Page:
Did talk of autonomous trucks begin with cruise control?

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The buzz about autonomous trucks is slowly getting louder, but do we really want them? Or need them? I’m not a big fan but it doesn’t matter what I think because the engineering effort behind autonomy is huge and it’s pretty much a done deal — for some trucks in some operations and in some places at some times.

I’m stretching the point a bit, but my first experience with a semi-autonomous truck took place 35 years ago in the yard of a major fleet in Winnipeg. Yep, a long time before Daimler showed me an Actros cabover driving itself on a German autobahn in 2014. Its driver did not have his hands on the wheel or his foot on the throttle. He was on an iPad ordering pizza.

But what on earth was going on in Winnipeg?

autonomous driving
(Illustration: istock)

I was there in learning mode, talking to the big cheeses, middle managers, and eventually to a white-haired veteran lease operator who had run a few miles.

“Come on out and see my new truck,” he said, so we trudged over to a shiny Peterbilt 362 cabover and climbed in. He proudly told me the spec’s – Cummins this, Fuller that – while reaching under his seat and asking, “Ever seen prairie cruise control?”

“Nope,” said I, looking at the short piece of 2×4 in his hand. I noticed it was artfully notched at both ends, and then I understood as my new friend wedged it between his seat frame and the go pedal.

“I run at night to Regina and it’s pretty quiet,” my driver friend said. “This gives me about 65 mph and my ankle never gets sore.”

I hid my reaction but immediately thought about the danger I saw there. Giving that much control to the truck – that much autonomy — in such a crude manner seemed to be all sorts of wrong. You veterans out there might tell me it was pretty common.

As an aside, non-wooden cruise control was invented by a blind American engineer in 1948, first offered as an automotive option by American Motors in 1965. It was cable-actuated. Later, of course, it was electronically operated, and I suppose that was the beginning of the advanced driver assistance systems we see today. Next, anti-lock brakes, which then spawned traction control and stability control, and we were off to the races.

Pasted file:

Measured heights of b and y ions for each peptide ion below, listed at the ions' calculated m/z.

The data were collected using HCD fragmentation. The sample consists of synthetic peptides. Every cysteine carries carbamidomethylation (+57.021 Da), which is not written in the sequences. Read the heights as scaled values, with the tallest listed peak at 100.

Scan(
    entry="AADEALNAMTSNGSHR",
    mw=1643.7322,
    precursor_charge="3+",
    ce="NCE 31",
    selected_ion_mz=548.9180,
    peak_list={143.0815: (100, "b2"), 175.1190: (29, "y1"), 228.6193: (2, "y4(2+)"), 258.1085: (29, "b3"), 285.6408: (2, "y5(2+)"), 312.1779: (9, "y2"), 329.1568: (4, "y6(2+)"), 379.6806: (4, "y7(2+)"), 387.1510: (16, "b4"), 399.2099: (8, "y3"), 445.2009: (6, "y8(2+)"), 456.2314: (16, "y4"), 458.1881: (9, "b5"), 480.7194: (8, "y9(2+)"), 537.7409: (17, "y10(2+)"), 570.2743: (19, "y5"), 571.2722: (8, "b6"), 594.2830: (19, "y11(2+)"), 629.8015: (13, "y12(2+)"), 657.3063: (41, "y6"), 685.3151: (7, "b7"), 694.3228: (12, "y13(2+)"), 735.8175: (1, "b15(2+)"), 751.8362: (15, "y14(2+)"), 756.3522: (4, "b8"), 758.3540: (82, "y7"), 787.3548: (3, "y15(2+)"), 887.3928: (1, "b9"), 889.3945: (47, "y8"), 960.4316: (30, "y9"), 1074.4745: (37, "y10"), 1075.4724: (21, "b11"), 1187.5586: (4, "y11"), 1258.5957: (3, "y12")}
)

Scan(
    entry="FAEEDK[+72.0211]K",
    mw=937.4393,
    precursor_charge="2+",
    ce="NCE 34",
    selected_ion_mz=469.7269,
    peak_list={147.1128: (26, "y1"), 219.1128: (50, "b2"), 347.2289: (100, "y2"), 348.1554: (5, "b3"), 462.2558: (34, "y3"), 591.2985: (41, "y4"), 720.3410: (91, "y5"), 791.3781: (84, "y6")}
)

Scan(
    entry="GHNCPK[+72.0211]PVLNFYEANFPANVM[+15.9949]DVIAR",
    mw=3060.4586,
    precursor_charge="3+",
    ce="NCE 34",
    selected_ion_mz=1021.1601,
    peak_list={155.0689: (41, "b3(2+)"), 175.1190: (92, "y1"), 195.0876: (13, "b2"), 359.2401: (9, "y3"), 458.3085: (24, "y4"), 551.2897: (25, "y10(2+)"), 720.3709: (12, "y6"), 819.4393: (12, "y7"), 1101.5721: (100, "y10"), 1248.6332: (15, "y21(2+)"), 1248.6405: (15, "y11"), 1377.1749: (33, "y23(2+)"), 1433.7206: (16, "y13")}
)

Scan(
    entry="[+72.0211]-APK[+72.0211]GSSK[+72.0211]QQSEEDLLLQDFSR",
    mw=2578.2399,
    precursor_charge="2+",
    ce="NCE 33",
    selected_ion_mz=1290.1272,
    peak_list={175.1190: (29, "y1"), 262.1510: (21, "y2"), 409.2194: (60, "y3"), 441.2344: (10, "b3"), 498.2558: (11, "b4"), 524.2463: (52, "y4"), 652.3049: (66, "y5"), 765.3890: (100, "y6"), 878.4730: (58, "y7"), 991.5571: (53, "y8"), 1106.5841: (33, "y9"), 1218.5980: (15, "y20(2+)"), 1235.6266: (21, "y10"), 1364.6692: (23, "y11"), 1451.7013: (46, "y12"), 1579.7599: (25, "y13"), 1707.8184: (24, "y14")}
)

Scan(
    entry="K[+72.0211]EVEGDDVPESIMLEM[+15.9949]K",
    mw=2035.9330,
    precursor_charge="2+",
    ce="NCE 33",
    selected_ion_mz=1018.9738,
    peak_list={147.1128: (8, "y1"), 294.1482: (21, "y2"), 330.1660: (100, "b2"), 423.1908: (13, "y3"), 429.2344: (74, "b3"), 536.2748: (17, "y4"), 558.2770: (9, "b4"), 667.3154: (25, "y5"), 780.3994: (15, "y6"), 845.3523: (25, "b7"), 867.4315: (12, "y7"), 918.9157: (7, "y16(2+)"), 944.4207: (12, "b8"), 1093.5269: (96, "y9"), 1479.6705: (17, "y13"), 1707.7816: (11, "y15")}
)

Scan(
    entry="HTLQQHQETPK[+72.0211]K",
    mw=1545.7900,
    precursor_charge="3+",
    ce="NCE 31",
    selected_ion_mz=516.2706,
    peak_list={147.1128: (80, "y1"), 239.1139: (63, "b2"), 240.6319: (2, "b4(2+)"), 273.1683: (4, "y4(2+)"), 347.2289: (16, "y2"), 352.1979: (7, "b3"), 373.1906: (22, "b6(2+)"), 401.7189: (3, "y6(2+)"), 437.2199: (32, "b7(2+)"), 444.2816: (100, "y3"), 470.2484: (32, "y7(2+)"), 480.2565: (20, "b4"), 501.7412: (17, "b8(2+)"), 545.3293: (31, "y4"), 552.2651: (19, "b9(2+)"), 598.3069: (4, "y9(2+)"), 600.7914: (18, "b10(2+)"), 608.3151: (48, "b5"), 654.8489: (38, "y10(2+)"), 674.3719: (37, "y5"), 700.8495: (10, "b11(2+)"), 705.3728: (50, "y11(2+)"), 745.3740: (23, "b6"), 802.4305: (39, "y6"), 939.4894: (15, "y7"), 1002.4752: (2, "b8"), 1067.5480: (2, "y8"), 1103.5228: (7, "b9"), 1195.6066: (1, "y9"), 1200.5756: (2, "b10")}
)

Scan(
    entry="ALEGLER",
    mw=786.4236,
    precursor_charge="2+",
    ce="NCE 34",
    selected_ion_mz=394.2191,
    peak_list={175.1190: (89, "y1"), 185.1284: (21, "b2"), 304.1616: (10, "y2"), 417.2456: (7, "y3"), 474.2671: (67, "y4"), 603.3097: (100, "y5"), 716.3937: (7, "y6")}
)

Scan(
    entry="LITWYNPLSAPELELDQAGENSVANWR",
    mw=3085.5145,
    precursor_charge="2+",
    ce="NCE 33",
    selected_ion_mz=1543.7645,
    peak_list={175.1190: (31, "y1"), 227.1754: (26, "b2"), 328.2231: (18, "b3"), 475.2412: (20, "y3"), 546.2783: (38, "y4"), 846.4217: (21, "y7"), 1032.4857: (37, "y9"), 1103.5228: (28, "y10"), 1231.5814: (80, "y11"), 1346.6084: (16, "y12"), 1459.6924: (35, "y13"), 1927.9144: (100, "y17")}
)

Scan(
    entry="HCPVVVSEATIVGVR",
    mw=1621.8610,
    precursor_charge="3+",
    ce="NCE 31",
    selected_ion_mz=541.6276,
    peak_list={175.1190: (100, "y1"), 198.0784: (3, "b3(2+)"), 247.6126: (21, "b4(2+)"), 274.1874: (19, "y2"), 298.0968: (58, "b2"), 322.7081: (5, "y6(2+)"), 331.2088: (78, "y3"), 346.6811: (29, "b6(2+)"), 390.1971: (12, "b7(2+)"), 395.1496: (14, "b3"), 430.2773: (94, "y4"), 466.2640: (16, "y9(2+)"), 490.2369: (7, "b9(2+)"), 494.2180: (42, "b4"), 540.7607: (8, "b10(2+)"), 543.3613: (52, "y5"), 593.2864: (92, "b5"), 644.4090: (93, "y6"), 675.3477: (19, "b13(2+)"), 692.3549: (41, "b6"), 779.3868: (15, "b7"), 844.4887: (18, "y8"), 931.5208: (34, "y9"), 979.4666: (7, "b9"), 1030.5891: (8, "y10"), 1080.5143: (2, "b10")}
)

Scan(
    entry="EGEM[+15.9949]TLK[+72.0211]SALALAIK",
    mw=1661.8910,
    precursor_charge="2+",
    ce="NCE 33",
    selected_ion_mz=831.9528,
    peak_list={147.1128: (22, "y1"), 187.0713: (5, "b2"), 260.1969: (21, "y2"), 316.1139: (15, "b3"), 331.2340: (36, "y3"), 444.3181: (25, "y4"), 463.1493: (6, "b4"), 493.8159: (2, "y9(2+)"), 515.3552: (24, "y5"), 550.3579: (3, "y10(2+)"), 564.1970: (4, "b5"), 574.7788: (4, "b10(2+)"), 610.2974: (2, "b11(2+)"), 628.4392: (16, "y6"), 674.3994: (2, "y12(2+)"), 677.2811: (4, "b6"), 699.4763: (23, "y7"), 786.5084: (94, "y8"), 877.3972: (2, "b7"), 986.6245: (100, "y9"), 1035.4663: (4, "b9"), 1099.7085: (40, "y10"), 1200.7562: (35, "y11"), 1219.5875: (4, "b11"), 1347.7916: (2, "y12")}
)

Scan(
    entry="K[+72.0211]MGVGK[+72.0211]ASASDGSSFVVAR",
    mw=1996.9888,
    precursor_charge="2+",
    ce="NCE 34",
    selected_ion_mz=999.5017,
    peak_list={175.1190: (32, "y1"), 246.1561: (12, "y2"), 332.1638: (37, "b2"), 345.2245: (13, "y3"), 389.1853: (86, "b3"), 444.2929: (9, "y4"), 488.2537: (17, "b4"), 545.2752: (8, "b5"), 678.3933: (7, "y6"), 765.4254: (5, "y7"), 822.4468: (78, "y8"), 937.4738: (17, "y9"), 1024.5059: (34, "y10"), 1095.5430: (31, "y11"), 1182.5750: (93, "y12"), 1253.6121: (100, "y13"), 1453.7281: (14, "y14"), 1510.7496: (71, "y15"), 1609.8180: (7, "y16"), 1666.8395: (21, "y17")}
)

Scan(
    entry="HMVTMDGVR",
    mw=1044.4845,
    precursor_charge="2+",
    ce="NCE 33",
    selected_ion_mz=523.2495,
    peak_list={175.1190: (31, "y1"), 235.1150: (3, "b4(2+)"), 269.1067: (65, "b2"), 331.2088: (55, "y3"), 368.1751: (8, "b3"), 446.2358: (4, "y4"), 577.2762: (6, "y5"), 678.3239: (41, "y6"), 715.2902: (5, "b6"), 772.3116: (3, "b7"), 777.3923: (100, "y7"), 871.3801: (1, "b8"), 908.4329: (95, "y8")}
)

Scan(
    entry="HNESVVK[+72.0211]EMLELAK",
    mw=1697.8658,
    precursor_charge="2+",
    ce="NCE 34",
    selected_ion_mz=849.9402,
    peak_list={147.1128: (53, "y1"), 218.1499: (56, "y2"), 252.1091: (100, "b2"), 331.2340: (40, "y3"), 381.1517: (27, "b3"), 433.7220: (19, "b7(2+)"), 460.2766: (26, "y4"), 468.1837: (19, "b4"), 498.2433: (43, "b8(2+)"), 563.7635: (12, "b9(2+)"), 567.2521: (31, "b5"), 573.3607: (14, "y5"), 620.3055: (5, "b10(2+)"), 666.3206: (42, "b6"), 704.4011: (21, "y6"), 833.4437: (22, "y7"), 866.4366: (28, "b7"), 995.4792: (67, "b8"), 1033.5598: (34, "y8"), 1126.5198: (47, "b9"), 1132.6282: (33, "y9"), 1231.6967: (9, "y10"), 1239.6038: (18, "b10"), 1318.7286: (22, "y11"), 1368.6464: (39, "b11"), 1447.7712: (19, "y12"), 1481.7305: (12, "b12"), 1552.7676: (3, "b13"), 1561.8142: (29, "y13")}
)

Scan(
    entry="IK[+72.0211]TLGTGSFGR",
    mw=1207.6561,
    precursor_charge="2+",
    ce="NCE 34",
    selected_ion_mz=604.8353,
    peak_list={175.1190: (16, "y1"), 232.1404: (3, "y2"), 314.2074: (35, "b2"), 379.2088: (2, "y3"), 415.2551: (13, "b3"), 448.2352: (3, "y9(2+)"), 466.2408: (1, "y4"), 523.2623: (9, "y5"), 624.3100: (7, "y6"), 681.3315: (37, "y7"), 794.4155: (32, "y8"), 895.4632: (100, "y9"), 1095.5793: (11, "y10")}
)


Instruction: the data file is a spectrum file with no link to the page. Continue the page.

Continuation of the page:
Advanced, you say? The technology that sits behind an autonomous truck today is truly astonishing, with redundancies and safeguards built in as the development continues.

“What you see coming out of winter testing are advancements that … help pave the way for more of the future of advanced braking and driver assistance systems and beyond,” says Richard Beyer, Bendix vice president – technical sales and vehicle systems. “For instance, one such advancement is improving the way a system compensates for a failed steering actuator in Level 4 [L4, driverless autonomy] functions, using the electronic braking system [EBS]… to steer the vehicle even on snow or ice while keeping the vehicle on the intended path. These redundancies… are necessary for the vehicle to complete the maneuver.”

EBS controls brake pressure electronically, unlike ABS where that control signal is pneumatic from the pedal to the foundation brake. EBS has been used in Europe for almost three decades and it’s a foundational building block for L4 automation.

OK, so why am I not convinced about all this?

Operationally, among my worries is that nobody has proven to me that an autonomous truck’s electronic systems can’t be hacked.

I also don’t buy the notion that driving jobs won’t be lost. Highway runners aren’t at risk, but in some places local and short-haul jobs will be at risk sooner or later – the very jobs that a lot of long haulers do want in order to get home every night.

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Rolf Lockwood is editor emeritus of Today's Trucking and a regular contributor to Trucknews.com.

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